The next major character introduced in the poem is the eponymous Green Knight, and if one thought they were safe from homoerotic overtones since this character is the enemy, they would be sadly mistaken. This character is “a mountain of a man, immeasurably high/a hulk of a human from head to hips/so long and thick in his loins and his limbs/I should genuinely judge him to be a half giant.” Ignoring the low-hanging fruit about a rather muscular man’s loins we have here, the description of every single garment on this knight and how beautiful of a man he is goes on for over a page. By the time the author stops describing the knight his description is a quarter of the poem written so far. This description both makes the knight larger than life, both physically and as an enemy for Sir Gawain to confront, and also makes him strangely alluring as a character. At this point he is the most interesting character in the poem, by virtue of being a hulking man who just seems to show up out of the blue, or green, as it seems, and basically hijacking the narrative flow to be all about him for a significant time. The Knight shows up, lays down his challenge, and after some prodding and King Arthur nearly taking this challenge for himself, Sir Gawain accepts the challenge instead, saying that he is “weakest of (Arthur’s) warriors and feeblest of wit; loss of my life would be least lamented.” (Lines 354-355) This distinction between the Knight’s superhuman nature and Sir Gawain being portrayed as a modest, heroic knight sets up the conflict of this story. Gawain, of course, cuts the Green Knight’s head off, which doesn’t seem to faze him all that much, and then sits around for most of a year dreading his return blow.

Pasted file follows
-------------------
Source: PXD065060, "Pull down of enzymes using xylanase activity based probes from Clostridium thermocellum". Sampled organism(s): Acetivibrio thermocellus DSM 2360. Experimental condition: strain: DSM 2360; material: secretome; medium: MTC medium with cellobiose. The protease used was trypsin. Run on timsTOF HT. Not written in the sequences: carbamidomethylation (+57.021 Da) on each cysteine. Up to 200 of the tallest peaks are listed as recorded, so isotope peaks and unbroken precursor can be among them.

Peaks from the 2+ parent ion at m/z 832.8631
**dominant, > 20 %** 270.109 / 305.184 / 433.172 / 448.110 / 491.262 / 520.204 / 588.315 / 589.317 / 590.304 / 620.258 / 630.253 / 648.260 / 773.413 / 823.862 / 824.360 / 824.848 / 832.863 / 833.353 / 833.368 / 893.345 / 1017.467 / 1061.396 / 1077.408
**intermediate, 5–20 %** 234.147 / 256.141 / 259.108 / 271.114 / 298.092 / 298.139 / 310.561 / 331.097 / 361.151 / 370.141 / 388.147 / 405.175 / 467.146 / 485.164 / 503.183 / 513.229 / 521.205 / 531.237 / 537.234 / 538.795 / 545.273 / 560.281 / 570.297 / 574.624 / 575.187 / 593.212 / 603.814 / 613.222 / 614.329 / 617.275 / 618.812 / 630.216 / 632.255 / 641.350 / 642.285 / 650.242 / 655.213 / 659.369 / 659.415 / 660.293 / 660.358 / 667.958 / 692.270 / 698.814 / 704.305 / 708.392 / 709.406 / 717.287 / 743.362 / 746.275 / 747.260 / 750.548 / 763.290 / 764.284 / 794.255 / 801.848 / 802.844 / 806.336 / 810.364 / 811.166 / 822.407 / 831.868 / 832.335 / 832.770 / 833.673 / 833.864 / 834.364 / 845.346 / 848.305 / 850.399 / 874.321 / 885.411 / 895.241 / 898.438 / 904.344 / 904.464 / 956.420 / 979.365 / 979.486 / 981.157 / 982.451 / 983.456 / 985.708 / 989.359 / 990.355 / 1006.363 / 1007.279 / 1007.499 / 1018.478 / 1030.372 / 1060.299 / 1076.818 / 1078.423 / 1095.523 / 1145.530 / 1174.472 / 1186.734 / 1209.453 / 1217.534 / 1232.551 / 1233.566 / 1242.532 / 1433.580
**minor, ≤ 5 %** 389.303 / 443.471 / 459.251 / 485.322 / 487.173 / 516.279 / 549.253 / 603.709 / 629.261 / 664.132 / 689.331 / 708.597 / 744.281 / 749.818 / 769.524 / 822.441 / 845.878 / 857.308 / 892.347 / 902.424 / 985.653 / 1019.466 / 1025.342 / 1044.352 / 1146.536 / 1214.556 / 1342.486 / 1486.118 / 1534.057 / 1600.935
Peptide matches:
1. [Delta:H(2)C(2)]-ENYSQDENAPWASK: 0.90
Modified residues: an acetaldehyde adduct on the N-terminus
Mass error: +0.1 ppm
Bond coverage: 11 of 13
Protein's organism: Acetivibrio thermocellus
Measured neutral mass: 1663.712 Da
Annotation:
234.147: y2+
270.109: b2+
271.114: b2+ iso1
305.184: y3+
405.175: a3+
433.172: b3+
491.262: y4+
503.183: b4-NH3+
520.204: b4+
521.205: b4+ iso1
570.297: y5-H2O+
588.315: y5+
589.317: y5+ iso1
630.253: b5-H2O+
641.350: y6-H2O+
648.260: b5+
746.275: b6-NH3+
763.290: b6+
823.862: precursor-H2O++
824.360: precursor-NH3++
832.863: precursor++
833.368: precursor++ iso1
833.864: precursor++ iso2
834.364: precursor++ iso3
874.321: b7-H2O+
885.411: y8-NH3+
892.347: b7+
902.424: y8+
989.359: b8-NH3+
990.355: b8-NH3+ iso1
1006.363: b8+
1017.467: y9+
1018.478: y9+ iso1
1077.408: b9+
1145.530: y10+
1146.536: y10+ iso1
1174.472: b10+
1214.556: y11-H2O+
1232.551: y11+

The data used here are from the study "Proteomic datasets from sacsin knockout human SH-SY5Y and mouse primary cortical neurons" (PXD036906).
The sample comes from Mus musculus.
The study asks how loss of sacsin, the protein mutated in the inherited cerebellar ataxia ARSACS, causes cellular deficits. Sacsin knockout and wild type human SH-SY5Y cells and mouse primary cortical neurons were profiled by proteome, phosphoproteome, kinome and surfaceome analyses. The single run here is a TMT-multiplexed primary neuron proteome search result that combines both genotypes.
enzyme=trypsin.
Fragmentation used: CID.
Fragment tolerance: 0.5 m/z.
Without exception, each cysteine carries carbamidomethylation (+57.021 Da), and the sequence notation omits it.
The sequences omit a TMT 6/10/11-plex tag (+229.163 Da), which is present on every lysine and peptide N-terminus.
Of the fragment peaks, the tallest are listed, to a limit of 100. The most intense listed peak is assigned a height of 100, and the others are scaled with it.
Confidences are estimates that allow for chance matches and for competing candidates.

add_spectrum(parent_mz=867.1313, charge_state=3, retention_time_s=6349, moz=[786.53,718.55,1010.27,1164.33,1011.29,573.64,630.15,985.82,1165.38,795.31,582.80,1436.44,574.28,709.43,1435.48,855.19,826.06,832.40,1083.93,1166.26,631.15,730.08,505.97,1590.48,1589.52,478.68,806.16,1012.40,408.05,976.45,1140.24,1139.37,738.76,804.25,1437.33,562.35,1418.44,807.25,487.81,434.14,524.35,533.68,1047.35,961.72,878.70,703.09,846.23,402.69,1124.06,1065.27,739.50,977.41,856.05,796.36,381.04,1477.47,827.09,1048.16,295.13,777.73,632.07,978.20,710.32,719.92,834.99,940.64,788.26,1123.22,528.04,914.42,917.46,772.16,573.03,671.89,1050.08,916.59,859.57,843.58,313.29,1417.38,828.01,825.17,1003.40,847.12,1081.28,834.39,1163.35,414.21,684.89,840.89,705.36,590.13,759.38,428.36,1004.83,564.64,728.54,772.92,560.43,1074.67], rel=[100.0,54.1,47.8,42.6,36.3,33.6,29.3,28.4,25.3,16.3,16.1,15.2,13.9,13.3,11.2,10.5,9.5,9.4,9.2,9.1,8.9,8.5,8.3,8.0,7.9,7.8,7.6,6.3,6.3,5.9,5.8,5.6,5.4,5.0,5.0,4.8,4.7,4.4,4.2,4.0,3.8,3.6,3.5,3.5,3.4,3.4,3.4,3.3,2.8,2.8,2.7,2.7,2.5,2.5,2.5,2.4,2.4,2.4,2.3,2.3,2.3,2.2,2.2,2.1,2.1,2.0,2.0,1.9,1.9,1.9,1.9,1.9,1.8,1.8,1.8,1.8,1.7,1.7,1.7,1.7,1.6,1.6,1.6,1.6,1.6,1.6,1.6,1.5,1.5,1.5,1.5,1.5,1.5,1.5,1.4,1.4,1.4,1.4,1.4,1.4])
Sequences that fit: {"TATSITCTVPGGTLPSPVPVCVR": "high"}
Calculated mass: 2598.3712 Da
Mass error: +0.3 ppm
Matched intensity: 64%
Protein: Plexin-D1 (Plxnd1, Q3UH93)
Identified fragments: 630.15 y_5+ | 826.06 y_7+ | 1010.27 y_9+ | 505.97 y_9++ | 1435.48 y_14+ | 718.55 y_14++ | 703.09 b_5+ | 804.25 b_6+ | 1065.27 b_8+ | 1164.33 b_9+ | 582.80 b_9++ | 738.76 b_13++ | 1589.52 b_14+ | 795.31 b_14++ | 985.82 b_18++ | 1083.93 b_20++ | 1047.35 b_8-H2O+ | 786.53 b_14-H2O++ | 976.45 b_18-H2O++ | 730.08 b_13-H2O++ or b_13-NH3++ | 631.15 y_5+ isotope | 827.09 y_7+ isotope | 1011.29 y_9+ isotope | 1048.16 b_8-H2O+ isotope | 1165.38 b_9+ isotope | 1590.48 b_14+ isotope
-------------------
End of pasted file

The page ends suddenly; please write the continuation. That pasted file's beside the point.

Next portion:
After a short description of the months in between the Knight’s challenge and Gawain’s departure, we get to see Gawain leave for his own challenge, and at this point we get a physical description of Gawain as he puts on his armor, speaking of his “thick-set thighs” (line 579) and how in his armor he “seemed fabulous, famous.” (Line 590) Again in this sequence we see a fascination with the male body, and musculature and masculinity in general. Gawain seems to be shown as the epitome of masculinity and virtue in his armor, as opposed to the almost monstrously masculine form of the Green Knight. The next message of note is the Sir Gawain’s scarlet shield. The shield has a five-pointed star on it, and the narrator describes the fifth reason for the five points on the star, which is also the one given the most detail. “The fifth set of five which I heard the knight followed/included friendship and fraternity with fellow men/purity and politeness that impressed at all times/and pity, which surpassed all pointedness.” (Lines 651-654) Friendship and fraternity with fellow men seems like a virtuous thing, and likely was at the time, but in order for one to fully interpret this, one must look a little closer. The description of “fellow men” likely does just mean men, as all women in this poem are either completely devoid of character or actively seductive and subversive.